Another "Homecoming" and Hitch-ing Post

JUST A REMINDER that tonight is the night Joe Dante's "Homecoming" premieres on Showtime's MASTERS OF HORROR, at 10:00 p.m. eastern. In addition to my own enthusiastic blogging about this show (see "Masters of War," November 14), the episode has received glowing advance notices from a lot of heavy hitters:

"Dante has created a political parable with genuine emotional force as well as glinting moral clarity. It is, one fervently hopes, a film whose time has come... [Of the MOH episodes to date] only 'Homecoming' has gone beyond the series' mandate. Joe Dante hasn't simply seized the opportunity to offer a bit more sex and violence than the system generally allows. He's opened a door and walked through it, with the contagious joy of a suddenly free man." -- Dave Kehr,

"The dizzying high point of Showtime's new Masters of Horror series... At once galvanic and cathartic, Dante's film uncorks the rage that despondent progressives promptly suppressed after last year's election and that has only recently been allowed to color mainstream coverage of presidential untruths and debacles. For all its broad, bludgeoning satire, 'Homecoming' is deadly accurate in skewering the callousness and hypocrisy of the Bush White House and the spin industry in its orbit." -- Dennis Lim, The Village Voice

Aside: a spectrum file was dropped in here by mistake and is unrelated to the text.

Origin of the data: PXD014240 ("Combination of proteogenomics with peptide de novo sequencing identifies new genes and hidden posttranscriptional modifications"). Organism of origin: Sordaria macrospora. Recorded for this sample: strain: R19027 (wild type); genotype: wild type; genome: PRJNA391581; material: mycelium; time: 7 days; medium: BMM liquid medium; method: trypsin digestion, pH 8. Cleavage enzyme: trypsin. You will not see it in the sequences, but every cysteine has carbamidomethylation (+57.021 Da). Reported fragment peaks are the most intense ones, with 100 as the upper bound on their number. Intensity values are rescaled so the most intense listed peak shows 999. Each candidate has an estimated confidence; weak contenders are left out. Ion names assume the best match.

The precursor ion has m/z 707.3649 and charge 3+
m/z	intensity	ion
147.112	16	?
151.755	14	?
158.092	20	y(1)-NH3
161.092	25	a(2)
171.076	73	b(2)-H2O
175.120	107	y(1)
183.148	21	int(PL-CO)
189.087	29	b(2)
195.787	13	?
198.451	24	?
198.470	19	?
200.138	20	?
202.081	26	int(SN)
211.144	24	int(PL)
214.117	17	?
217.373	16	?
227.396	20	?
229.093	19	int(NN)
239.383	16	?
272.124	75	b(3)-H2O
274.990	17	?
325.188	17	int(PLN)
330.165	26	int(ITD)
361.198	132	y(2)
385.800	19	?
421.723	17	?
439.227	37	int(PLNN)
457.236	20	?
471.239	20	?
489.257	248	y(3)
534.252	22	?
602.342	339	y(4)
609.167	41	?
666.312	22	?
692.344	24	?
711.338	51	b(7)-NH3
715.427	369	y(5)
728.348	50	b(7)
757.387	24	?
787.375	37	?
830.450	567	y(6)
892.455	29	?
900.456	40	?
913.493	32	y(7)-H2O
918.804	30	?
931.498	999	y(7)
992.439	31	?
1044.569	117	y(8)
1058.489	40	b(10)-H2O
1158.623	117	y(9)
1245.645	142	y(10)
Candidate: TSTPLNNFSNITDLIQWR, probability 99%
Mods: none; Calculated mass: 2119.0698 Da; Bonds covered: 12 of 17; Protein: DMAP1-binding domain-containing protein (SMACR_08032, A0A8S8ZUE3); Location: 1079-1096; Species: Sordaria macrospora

"Six weeks in, [MASTERS OF HORROR has] been a mixed bag — [Tobe] Hooper’s stank, and Don Coscarelli’s was amusing if not exactly scary — but this Friday the series unveils a real doozy: Joe Dante’s wry and uncompromising zombie satire 'Homecoming'." -- The LA Weekly

"The way in which Dante and [screenwriter Sam] Hamm keep the story twists coming, never losing steam or running in place thematically or dramatically, is kind of breathtaking... For the second year in a row, a satirical zombie project stacks up as the year’s best horror production; here’s hoping someone in Hollywood notices, and gives Dante a shot at a feature which will show off the skills that, on this evidence, are only becoming sharper with time." -- Michael Gingold, (4-skull review)

If these blurbs (and my past blogs on the series) haven't persuaded you to sign up for Showtime yet, I understand that Showtime is conveniently hosting a Free Preview weekend in some, if not all, areas, so now you have no excuse not to check it out. (As long as you're living in the United States, that is.) I've already seen "Homecoming" once, on an advance disc that Joe kindly sent to me, but I'm psyched to see it tonight in hi-def.

Incidentally, Steve Bissette's Myrant blog today concludes a two-part article about "Homecoming" and its precedents in film, well worth reading.

BRAD STEVENS, OCCASIONAL VW contributor and the author of Monte Hellman - His Life and Films, has written to Video WatchBlog: "Re. your comments about the French disc of Hitchcock's THE RING running 85m 35s. I feel it's worth pointing out that the version of this film released in the UK by BFI Video in 1999 clocked in at 109m 22s!"